Developing New Possibilities for Communities in the Mississippi Delta

It was working with community leaders in the Ireland Initiative that led the Mastery Foundation to Mississippi and to the development of Community Empowerment as a major area of our work. We began in Corinth, where Liz Jones, a Mississippi native and at that time a board member, was priest of St. Paul's Episcopal Church. In the summers of 2000 and 2001 at the invitation of St. Paul's and other members of the Corinth community, we developed the two-day workshop now known as the Community Empowerment Program.

In 2001, at the invitation of the local newspaper and other members of the community, the program moved to Clarksdale in the Mississippi Delta. The Mississippi Delta is a region rich in history and culture that has been in economic decline for several decades.

Clarksdale, like the rest of the Delta, is an agriculture-dependent community. Its population of 20,000 is 70 percent African-American and 30 percent white. Before integration became the norm in the 1970s, there was little community cooperation or communication across racial lines, and today the citizens of Clarksdale remain largely separated. And while African-Americans now have significant political power with a majority on all governing boards except the County Board of Supervisors, they still lack economic power.

As many agricultural and manufacturing jobs have left the area, there has been a steady exodus of middle and lower-income citizens of both races leaving to find jobs elsewhere. The jobs that remain in Clarksdale are largely blue collar or manual farm labor. A small core of manufacturing also remains along with a growing health care sector. Crime, drugs, and gangs are a significant problem for all sectors of the community.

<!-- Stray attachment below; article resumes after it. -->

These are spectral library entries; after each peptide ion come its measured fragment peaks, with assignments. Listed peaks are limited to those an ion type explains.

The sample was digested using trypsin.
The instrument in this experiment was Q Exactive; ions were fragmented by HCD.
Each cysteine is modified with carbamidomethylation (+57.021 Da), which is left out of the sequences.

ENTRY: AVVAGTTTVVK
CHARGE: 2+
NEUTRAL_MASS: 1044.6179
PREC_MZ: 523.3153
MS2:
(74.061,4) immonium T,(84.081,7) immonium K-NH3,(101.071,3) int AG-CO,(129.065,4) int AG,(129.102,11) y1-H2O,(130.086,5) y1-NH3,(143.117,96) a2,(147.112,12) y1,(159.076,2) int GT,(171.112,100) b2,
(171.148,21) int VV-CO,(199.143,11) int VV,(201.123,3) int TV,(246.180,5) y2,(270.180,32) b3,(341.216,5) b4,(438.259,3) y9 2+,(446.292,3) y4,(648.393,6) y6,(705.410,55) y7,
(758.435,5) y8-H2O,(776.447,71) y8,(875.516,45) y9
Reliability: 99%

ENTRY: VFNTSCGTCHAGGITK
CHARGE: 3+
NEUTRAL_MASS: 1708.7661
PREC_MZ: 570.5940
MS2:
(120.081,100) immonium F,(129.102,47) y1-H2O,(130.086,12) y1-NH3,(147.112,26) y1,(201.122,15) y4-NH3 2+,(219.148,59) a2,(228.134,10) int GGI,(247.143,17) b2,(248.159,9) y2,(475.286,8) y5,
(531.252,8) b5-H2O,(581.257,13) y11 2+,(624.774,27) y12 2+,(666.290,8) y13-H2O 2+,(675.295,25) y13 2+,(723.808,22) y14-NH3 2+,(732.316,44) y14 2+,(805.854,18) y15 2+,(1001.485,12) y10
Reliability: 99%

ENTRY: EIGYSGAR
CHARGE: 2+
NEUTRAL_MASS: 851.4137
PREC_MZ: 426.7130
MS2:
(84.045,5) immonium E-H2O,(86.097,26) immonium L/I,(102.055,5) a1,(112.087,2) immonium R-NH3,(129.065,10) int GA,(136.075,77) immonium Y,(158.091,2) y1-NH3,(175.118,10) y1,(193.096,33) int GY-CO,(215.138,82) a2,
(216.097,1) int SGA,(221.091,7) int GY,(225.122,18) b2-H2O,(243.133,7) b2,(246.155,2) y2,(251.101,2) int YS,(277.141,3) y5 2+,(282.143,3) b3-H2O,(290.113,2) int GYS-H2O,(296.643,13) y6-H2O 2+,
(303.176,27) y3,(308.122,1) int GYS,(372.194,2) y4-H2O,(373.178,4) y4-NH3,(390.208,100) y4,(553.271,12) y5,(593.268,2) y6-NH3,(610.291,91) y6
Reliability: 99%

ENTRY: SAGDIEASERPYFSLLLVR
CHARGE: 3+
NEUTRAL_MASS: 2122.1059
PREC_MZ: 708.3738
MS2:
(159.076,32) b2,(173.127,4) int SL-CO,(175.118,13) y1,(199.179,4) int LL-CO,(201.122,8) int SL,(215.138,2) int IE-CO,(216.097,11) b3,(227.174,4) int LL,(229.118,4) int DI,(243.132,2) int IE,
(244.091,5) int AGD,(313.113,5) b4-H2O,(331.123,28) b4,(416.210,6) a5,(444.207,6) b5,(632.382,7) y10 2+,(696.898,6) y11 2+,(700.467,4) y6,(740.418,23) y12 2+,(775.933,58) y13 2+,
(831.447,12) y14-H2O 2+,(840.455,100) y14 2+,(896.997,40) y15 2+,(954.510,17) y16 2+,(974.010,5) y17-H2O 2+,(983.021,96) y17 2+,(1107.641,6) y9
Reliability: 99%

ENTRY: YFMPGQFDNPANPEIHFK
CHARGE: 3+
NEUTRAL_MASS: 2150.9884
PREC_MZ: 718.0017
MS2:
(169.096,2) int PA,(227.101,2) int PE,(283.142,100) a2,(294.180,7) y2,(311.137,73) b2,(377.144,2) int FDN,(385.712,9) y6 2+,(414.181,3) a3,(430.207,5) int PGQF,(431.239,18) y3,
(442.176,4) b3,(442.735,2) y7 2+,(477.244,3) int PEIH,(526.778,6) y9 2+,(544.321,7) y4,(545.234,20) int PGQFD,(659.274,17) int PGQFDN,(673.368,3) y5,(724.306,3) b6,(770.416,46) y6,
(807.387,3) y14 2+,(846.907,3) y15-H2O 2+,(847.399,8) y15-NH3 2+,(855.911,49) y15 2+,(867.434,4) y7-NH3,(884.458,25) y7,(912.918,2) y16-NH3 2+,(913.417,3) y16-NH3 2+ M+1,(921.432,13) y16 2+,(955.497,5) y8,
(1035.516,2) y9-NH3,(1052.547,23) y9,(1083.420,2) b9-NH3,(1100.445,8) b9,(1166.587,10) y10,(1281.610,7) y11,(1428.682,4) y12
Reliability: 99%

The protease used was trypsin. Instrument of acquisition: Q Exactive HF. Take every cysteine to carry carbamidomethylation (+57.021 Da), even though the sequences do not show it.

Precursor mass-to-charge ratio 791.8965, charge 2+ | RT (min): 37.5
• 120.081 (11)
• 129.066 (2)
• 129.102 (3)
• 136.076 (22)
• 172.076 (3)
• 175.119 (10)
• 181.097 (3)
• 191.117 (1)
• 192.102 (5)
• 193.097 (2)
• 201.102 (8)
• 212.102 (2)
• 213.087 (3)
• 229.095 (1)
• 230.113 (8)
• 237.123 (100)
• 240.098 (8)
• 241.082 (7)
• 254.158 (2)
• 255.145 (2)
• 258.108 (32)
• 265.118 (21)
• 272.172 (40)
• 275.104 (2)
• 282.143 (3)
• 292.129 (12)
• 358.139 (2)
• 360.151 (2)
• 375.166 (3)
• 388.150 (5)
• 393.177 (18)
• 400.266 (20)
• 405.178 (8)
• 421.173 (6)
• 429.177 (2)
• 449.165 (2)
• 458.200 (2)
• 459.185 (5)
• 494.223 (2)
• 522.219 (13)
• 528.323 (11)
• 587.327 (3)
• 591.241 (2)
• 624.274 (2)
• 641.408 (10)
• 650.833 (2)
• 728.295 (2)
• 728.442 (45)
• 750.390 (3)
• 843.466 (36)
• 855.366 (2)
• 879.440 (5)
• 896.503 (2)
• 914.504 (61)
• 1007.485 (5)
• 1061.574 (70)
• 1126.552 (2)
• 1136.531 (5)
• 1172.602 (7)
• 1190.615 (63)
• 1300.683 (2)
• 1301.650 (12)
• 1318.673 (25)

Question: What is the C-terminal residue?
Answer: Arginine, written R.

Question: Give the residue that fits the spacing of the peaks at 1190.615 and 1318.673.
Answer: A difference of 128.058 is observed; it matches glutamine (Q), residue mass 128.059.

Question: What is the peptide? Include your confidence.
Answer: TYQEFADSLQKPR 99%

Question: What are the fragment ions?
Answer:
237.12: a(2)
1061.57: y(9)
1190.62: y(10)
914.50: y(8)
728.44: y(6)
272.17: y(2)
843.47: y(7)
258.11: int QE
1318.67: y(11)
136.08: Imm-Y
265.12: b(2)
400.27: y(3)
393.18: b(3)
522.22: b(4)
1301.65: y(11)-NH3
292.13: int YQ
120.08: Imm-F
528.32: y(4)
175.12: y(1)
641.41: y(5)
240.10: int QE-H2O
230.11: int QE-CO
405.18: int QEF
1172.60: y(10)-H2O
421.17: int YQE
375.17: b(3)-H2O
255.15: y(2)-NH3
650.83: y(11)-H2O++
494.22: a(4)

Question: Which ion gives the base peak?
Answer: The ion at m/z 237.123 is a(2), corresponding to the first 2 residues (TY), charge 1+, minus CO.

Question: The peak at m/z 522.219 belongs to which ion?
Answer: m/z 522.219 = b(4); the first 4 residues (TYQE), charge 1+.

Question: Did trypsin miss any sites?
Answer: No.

Still, the citizens of Clarksdale are a proud people who maintain a stubborn confidence in themselves. Their independent spirit and commitment to their community was a perfect opportunity for us to further develop our own understanding of how community programs can empower people to successfully take on and resolve their problems.

For four consecutive years, the Mastery Foundation and citizens of Clarksdale and the surrounding area worked to create a new conversation about and for their community. Business people, bankers, educators, community workers and volunteers made new connections with each other, considered new ideas, acquired new tools and skills, and created new possibilities for Clarksdale.

While the programs in Mississippi ended in 2006 when our key partners moved out of the area, the work we did there resulted in the development of several new programs and was invaluable to our understanding of community. The knowledge and experience we acquired is evident in the School for Leadership as well as in the community programs we offer from time to time in Northern Ireland and Israel.